Dual Energy X-ray Absorptiometry (DXA) allows the separation of body mass into fat mass (FM), lean tissue mass (LTM) and bone mineral content (BMC). DXA measurements were performed using Lunar DPX-PRO total body pencil beam Densitometer (GE Healthcare, Wisconsin, USA) using a medium mode scan (software encore 2005 version 9.30.044). The precision of repeat measurements in adults with DPX Pro is reported to be 2.0% for Fat Mass.20 We have standardized our measurements in adolescents by running daily quality assurance scans. The manufacturer’s appointed service engineer was requested to review the calibration data and provide a scanner maintenance check to ensure the system’s performance before the first subject was scanned, and to confirm that no instrumentation drift occurred. All scans and scan analysis were performed by the same operator. The precision of repeat measurements of body fat percent in adolescents was observed to be 1.1% in the present study.

Statistical methods

Analyses were performed for boys and girls separately using SPSS software for Windows (version 11.0, 2001, SPSS Inc, Chicago, IL). Considering their pubertal growth years, the children were classified in four age groups, (6–8, 9–11, 12–14, 15–17) and gender differences in body measurements were tested using one-way ANOVA with post hoc Tukey’s test. BMI-based classification for obesity by IOTF, CDC and Agrawal (AGR) were used to assess overweight or obesity in children and adolescents (Table 1). Concordance between different BMI cutoffs with respect to prevalence of overweight and obesity was calculated using Kappa coefficient. Gender differences between prevalence of overweight and obesity were tested using chi square test.

Table 1
Age-sex specific cutoffs for overweight and obesity based on BMI by different classifications.

High adiposity was defined as levels of BF% greater than the 85th percentile of McCarthy’s BF% reference data for each yearly age-sex group.21 Receiver operating characteristic (ROC) analysis was carried out to evaluate the general performance of BMI in reflecting body fatness. ROC curve is a plot of the true positive rate (sensitivity) against the false positive rate (1-specificity) across range of values from the diagnostic test. The decision threshold is the criterion value with the highest accuracy that maximizes the sum of the sensitivity and specificity.22,23 In the present study, the diagnostic test is the excess adiposity according to McCarthy’s 85th percentile of BF% and sensitivity of CDC BMI Z score for adiposity was examined. The areas under each ROC curve (AUC) and their 95% confidence intervals (CI) were estimated to compare the relative ability of BMI to estimate high percentage fat mass. The lower area under the curve explains less sensitive and specific optimal cutoffs. Positive predictive value was computed as a probability that the excess fatness is present when the BMI is high and negative predictive value was calculated as a probability that the excess fatness is not present when the BMI is normal. BMI Z score was calculated using L (Lambda), M (mu) and S (sigma) values of CDC BMI charts for each age-sex group. ROC analysis was carried out to obtain a threshold of BMI Z score to correctly estimate risk of high adiposity.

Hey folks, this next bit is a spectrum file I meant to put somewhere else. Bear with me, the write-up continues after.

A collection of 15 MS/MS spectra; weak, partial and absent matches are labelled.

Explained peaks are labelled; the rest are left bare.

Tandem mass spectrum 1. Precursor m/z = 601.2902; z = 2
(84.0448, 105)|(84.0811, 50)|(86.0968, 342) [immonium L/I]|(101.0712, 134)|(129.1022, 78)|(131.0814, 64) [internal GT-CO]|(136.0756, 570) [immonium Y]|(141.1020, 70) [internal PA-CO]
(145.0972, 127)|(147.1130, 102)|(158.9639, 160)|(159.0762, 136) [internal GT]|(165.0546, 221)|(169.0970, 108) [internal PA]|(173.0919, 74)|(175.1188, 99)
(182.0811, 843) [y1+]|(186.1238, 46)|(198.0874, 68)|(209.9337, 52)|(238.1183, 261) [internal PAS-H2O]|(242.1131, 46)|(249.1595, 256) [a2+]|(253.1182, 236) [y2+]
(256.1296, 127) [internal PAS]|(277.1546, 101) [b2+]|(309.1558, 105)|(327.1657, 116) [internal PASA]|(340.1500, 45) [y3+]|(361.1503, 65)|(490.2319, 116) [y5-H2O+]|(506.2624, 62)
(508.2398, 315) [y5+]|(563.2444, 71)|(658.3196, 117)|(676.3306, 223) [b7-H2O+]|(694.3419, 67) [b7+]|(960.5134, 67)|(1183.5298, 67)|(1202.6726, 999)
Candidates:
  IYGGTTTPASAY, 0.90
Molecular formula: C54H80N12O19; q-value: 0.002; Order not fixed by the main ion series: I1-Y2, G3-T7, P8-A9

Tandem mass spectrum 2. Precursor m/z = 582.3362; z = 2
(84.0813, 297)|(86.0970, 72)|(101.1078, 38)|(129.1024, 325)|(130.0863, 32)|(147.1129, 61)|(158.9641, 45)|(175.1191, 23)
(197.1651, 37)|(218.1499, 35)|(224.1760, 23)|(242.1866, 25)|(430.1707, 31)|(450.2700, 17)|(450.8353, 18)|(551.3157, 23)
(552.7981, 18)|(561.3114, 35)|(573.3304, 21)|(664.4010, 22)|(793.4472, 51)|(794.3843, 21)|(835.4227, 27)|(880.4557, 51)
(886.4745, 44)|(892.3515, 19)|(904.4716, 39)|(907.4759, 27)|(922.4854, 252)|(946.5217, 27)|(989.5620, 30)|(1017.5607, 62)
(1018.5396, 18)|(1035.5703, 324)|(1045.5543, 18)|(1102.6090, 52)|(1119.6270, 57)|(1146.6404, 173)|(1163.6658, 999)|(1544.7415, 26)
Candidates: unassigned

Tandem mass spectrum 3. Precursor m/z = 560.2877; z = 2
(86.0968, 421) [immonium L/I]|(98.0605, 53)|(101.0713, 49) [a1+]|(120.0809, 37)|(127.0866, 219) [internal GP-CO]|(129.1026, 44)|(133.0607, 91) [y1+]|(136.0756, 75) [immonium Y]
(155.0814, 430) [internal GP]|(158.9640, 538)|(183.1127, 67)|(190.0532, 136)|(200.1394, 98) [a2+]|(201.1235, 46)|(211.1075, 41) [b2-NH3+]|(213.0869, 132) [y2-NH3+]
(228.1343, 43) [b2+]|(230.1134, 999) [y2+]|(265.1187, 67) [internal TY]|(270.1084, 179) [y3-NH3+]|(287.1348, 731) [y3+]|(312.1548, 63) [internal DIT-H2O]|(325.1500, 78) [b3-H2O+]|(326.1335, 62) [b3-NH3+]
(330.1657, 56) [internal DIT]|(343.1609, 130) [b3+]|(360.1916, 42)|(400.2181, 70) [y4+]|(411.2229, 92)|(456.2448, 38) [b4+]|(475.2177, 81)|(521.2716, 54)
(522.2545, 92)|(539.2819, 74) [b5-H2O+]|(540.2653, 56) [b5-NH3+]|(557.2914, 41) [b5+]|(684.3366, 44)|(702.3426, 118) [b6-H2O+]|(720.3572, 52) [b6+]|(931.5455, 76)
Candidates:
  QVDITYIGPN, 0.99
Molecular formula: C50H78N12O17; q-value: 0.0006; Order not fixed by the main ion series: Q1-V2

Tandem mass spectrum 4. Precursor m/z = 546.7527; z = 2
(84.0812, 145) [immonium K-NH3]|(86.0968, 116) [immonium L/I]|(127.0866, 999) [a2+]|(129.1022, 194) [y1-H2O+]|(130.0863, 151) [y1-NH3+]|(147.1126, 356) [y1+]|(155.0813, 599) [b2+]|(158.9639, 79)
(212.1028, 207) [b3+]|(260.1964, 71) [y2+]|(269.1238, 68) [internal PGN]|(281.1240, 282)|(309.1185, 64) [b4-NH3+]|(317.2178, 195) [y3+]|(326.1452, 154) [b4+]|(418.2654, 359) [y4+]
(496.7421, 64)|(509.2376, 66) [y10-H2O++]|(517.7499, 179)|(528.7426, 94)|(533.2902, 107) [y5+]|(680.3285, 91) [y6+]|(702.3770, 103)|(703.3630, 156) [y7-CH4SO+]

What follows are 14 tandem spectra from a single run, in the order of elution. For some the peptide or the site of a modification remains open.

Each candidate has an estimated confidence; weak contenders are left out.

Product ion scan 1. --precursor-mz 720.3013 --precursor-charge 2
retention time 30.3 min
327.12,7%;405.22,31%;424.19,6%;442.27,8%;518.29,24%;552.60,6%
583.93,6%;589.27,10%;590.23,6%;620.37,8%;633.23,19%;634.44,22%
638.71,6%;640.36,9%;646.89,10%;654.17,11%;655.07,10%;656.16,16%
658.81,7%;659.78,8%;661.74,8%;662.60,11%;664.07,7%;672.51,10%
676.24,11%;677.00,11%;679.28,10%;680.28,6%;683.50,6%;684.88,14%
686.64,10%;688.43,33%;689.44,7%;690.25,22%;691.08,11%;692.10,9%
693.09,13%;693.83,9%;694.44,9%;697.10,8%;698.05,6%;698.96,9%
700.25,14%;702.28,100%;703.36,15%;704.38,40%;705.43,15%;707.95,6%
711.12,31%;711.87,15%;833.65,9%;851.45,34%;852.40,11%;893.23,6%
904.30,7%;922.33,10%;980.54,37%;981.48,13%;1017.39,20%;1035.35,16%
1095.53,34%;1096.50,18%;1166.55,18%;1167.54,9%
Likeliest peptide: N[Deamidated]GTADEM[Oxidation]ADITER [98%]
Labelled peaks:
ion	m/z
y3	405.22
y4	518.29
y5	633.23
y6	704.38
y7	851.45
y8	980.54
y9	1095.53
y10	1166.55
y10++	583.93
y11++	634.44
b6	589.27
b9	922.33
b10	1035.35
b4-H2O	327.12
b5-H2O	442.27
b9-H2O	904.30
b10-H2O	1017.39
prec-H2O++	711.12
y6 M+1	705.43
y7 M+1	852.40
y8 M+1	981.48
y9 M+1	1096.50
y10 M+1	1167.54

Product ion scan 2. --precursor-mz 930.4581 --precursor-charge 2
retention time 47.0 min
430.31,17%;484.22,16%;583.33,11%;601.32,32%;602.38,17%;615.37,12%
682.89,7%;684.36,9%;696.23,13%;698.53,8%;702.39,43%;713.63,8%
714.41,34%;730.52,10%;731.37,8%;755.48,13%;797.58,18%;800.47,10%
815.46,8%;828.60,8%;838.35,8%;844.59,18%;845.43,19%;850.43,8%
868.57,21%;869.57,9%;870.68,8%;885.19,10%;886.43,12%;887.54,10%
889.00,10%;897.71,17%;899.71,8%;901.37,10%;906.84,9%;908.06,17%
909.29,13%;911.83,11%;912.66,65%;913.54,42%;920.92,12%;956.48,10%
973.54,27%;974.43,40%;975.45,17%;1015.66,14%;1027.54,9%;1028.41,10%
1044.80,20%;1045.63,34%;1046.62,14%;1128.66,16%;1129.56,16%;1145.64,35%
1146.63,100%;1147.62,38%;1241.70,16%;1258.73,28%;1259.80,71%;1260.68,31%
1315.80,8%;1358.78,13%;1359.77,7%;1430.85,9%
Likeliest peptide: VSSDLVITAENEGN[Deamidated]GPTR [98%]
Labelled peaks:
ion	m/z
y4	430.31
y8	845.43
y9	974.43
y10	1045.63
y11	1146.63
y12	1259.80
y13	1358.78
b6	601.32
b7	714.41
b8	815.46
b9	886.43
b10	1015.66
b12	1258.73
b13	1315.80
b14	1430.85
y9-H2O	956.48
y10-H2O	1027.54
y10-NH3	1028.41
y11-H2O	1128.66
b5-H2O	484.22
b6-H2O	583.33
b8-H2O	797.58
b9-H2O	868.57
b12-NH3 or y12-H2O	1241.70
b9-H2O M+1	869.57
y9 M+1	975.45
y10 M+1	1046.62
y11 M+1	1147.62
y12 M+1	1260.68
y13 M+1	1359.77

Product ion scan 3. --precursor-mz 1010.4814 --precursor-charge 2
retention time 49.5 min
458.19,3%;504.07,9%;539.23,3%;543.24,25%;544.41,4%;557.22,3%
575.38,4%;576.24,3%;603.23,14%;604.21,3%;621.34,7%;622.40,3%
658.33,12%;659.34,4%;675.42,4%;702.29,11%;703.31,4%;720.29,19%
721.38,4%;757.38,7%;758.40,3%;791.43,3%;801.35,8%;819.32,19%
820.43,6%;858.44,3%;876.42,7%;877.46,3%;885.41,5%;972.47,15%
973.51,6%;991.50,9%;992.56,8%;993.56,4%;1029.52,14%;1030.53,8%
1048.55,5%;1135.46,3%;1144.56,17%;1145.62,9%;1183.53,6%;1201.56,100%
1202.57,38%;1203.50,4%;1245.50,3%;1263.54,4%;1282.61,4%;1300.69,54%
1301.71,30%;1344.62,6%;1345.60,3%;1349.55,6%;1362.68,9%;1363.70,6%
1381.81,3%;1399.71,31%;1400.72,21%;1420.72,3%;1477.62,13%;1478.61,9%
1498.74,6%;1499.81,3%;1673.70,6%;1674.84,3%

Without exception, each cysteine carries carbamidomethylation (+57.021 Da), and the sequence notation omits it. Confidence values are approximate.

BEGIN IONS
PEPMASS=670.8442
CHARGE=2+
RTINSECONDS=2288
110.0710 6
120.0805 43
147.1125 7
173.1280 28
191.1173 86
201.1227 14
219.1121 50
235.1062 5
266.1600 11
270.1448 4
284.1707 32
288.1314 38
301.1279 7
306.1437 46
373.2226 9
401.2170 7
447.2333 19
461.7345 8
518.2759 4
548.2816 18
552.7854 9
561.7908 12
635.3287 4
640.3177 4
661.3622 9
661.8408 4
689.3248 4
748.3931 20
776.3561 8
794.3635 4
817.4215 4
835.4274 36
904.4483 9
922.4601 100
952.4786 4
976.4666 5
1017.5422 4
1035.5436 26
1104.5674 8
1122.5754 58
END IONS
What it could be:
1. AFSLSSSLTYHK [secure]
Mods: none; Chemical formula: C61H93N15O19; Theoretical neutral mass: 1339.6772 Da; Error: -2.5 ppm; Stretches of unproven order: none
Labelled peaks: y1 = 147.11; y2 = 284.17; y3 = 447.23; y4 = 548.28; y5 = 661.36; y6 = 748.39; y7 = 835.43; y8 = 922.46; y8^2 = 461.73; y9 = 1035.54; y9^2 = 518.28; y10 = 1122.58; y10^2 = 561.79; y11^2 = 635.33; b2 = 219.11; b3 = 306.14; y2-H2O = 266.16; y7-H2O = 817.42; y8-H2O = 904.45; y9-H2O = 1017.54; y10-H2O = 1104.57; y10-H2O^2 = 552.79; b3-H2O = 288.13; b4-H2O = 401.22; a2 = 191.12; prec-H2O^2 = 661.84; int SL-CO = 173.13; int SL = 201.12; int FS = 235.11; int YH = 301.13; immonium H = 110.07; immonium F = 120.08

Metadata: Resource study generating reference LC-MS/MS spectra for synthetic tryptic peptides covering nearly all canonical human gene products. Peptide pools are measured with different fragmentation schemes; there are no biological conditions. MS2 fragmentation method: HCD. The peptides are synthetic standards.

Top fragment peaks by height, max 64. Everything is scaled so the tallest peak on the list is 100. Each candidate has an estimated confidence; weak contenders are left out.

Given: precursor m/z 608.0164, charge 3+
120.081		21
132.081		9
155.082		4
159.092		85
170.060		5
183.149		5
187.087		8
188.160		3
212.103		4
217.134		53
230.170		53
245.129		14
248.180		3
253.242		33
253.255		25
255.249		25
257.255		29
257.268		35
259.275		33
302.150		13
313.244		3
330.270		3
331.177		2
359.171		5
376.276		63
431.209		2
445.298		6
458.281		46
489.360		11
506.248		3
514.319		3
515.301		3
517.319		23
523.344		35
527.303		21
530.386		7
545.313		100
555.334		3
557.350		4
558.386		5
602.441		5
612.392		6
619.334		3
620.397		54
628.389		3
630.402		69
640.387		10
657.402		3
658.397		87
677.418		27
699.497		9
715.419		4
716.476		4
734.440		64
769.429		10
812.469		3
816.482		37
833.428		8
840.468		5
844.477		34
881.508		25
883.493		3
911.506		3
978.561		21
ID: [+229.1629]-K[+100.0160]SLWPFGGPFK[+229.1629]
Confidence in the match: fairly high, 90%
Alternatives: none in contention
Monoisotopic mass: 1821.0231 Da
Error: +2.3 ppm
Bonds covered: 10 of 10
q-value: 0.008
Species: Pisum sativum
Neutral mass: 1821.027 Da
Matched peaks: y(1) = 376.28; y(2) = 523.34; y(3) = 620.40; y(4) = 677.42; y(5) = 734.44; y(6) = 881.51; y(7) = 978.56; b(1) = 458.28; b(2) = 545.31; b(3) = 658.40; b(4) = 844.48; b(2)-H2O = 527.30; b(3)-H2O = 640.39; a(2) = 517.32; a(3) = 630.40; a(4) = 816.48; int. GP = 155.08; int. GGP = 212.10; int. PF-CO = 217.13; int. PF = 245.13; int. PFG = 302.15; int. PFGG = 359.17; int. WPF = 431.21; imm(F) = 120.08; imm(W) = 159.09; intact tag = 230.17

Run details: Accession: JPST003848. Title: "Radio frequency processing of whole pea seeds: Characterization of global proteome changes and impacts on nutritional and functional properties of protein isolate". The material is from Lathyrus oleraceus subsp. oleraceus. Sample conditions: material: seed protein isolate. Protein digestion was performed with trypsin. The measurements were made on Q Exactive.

Mean BMI and BF% of boys and girls for each yearly age group are given in Table 2. Mean BMI and body fat% was higher in adolescents than in young children in both boys and girls. Mean BMI of girls was significantly higher than boys after 12 years of age (p < 0.05). However for boys, BF% was lower after the age of 13 yr and remained same till 17 yr. According to McCarthy’s cutoffs for body fat in childhood 38.5% boys and 54.0% girls had high percentage body fat values (p < 0.05). Overall correlation coefficient between BMI and BF% was statistically significant in boys (r = 0.89) and in girls (r = 0.89) after adjusting for age (p < 0.01).

Table 2
Body mass index and body fat percentage in boys and girls across different age groups.

Percent prevalence of overweight and obesity was computed using cutoffs of 3 reference data sets (Table 1). Prevalence of obesity using CDC and AGR cutoffs was similar and higher than IOTF (Table 3). Prevalence of overweight (9.6%) and obesity (14.1%) using Indian BMI cutoffs was lower in boys than that in overweight (13.9%) and obese (18.8%) girls. Prevalence of obesity with IOTF cutoffs (2.1% for boys and 6.9% for girls) was lower than that of AGR (13.7% for boys and 20.9% for girls) and CDC (14.1% for boys and 20.9% for girls) cutoffs. Concordance between IOTF and CDC (kappa = 0.31) and IOTF and AGR (kappa = 0.27) was low (p < 0.01) and that between CDC and AGR was high (kappa = 0.88, p < 0.01). This indicates the probability of misclassification by IOTF to be high than by using CDC and AGR cutoffs.

Table 3
Prevalence of obesity with different classification systems and mean body fat% in each category.

ROC analysis of CDC BMI Z scores showed a higher sensitivity (77% and 83% for boys and girls respectively) and specificity (97% for boys and girls) using McCarthy’s cutoffs for both the genders. Positive predictive values for boys and girls indicated that 95% of the children, who have high adiposity, may be identified correctly as overweight or obese when BMI Z score is used (Figs. 1 and and2).2). The point closest to one on the ROC curves (Figs. 1 and and2)2) is represented by BMI Z-scores of 0.11 in boys and 0.07 in girls using McCarthy’s cutoffs. One hundred boys (31.6%) had BMI Z score values greater than 0.11 and 112 girls (44.6%) had BMI values greater than 0.07. This corresponds to a BMI cutoff of 22 for overweight for boys and girls at the age of 17 yr. At the age of 17 yr BMI cutoff of overweight in boys is around 24 in AGR, CDC and IOTF and in girls 23 for AGR and 25 for CDC and IOTF (Table 1).

Figure 1